Live Updates on MH17: Rebel Leader Denies Interfering With Crash Site



Alexander-borodai
Aleksandr Borodai, prime minister of the self-proclaimed Donetsk People's Republic, speaks at a news conference in Donetsk, eastern Ukraine, Friday, July 18, 2014.

Mashable is following the latest reports on the downing of Malaysia Airlines flight 17. See our previous coverage here.
3 things you need to know:
  • Malaysia Airlines Flight 17 was shot down on Thursday over eastern Ukraine with 298 people on board — nearly 200 of them were Dutch. There are no known survivors.

  • U.S. officials believe the plane was downed by a missile fired by pro-Russian separatists. It may have been mistaken for a Ukrainian air force cargo plane.

  • World leaders are demanding an immediate investigation.
  • 8:25 a.m. ET: Separatist leader Alexsander Borodai denies that rebels interfered with crash site

    Alexsander Borodai, self-declared prime minister of Donetsk People's Republic, said at a press conference on Saturday that pro-Russian rebels did not touch the site where Malaysia Airlines flight MH17 crashed.
    Borodai added, however, that they "reserve the right, if the delay continues ... to begin the process of taking away the bodies. We ask the Russian Federation to help us with this problem and send their experts," according to Reuters.

    The rebel leader also accused the Ukrainian government of preventing experts from accessing the site. "Maybe this is because Ukraine or the Ukrainian authorities are not interested in an objective investigation," he said.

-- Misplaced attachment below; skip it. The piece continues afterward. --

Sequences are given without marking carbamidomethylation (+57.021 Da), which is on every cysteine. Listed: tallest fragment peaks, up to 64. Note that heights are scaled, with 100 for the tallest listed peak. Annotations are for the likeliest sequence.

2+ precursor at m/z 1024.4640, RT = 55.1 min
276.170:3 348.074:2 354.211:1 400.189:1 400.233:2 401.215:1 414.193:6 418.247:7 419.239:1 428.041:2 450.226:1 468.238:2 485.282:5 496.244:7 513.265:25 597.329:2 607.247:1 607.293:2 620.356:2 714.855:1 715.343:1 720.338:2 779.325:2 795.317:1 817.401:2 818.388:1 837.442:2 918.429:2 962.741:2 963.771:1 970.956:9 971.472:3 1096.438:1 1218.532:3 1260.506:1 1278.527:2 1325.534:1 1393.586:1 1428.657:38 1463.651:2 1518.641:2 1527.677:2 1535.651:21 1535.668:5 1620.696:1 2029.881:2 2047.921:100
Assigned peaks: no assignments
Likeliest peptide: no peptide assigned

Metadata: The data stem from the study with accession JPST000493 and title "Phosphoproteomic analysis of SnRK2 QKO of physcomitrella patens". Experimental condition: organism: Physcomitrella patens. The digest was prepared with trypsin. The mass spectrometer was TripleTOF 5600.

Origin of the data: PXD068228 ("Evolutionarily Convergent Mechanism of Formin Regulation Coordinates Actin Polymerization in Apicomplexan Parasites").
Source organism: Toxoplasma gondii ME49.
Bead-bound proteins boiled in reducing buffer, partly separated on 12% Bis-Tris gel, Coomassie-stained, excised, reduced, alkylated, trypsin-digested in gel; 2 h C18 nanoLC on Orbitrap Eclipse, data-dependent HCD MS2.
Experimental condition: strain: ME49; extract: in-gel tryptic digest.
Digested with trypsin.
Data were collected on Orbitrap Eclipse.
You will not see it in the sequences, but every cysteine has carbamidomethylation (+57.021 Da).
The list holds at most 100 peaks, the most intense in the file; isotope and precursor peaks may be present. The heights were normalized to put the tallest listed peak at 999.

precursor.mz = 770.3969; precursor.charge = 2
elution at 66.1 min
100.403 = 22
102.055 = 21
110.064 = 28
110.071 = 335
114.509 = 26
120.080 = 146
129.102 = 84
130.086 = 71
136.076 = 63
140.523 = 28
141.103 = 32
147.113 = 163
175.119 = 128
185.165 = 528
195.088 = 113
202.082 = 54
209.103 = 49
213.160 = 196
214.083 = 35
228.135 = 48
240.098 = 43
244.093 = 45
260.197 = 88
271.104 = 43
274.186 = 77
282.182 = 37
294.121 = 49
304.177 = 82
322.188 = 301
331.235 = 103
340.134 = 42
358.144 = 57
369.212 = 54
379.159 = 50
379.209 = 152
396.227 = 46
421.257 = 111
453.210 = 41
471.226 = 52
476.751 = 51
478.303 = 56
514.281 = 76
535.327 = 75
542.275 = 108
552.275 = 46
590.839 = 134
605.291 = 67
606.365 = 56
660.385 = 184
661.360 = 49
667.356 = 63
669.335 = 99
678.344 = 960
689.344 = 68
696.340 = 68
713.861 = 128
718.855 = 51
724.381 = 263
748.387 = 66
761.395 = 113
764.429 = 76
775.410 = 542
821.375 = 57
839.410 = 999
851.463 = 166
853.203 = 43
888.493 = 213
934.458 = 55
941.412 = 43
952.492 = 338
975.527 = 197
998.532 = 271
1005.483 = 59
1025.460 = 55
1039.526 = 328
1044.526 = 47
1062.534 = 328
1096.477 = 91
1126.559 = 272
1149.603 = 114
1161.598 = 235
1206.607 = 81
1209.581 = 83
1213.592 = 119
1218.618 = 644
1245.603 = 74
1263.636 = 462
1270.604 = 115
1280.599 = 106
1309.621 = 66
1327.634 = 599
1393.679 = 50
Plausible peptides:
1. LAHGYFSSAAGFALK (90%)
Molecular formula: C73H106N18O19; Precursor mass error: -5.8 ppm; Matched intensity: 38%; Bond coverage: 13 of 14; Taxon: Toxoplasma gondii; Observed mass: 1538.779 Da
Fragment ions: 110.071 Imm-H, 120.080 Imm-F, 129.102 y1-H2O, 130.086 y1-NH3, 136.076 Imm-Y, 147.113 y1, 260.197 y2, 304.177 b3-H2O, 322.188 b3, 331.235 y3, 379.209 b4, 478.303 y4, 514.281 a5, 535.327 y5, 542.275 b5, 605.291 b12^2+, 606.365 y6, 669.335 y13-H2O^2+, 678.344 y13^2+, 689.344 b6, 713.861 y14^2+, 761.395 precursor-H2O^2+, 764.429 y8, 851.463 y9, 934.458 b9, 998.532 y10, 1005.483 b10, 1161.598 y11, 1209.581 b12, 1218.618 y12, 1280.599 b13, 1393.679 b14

Borodai said a grandmother appealed to the rebels to take away a body that "landed right in her bed," but declined because "we cannot tamper with the site."

    7 a.m. ET: Local emergency workers start moving bodies from MH17 crash site




    5.20 a.m. ET: Malaysian authorities hold press conference

    Malaysia's Transport Minister Liow Tiong Lai said in a televised press conference on Saturday in Kuala Lumpur the passenger manifest would be released later in the day.
    Liow said there had been no confirmation of the black box recovery as yet and Malaysian authorities have requested an independent investigation team.
    The Transport Minister said it is inhumane if authorities are not allowed at the crash site in eastern Ukraine and he will be personally be heading there this evening.
    "We will want to ensure a safe corridor to the site," Liow told reporters. "We sent a team to Kyiv yesterday night. I will be leaving for Kyiv tonight to ensure we have access to the site."
    "We want to retrieve the human remains as soon as possible," he said. "The world has a moral obligation to ensure the remains of all victims are recovered and treated with respect."
    Malaysia Transport Minister

    Malaysian Transport Minister Liow Tiong Lai addresses the media.
    IMAGE: KAMAL SELLEHUDDIN, GETTY IMAGES
    He called for all people to respect the integrity of the crash site and allow an investigation to proceed.
    "Yes, MH17 has become a geopolitical issue. But we must not forget that it is a human tragedy. Days after the plane went down, the remains of 298 people lie uncovered," Liow said at the press conference.
    "This outrage cannot go unpunished. Malaysia condemns this brutal act of aggression, and calls for those responsible to be found, and to face the full force of justice without delay."
    Malaysia Airlines said their own analysis found the route MH17 flew was safe and described the track as a "highway of the sky".

    He advised the passenger manifest would be released shortly. All nationalities have now been identified: Netherlands, 192 (including 1 dual Netherlands/USA citizen); Malaysia, 44; Australia, 27; Indonesia, 12; UK, 10 (including 1 dual UK/South Africa citizen); Germany, 4; Belgium, 4; Philippines, 3; Canada, 1; New Zealand, 1.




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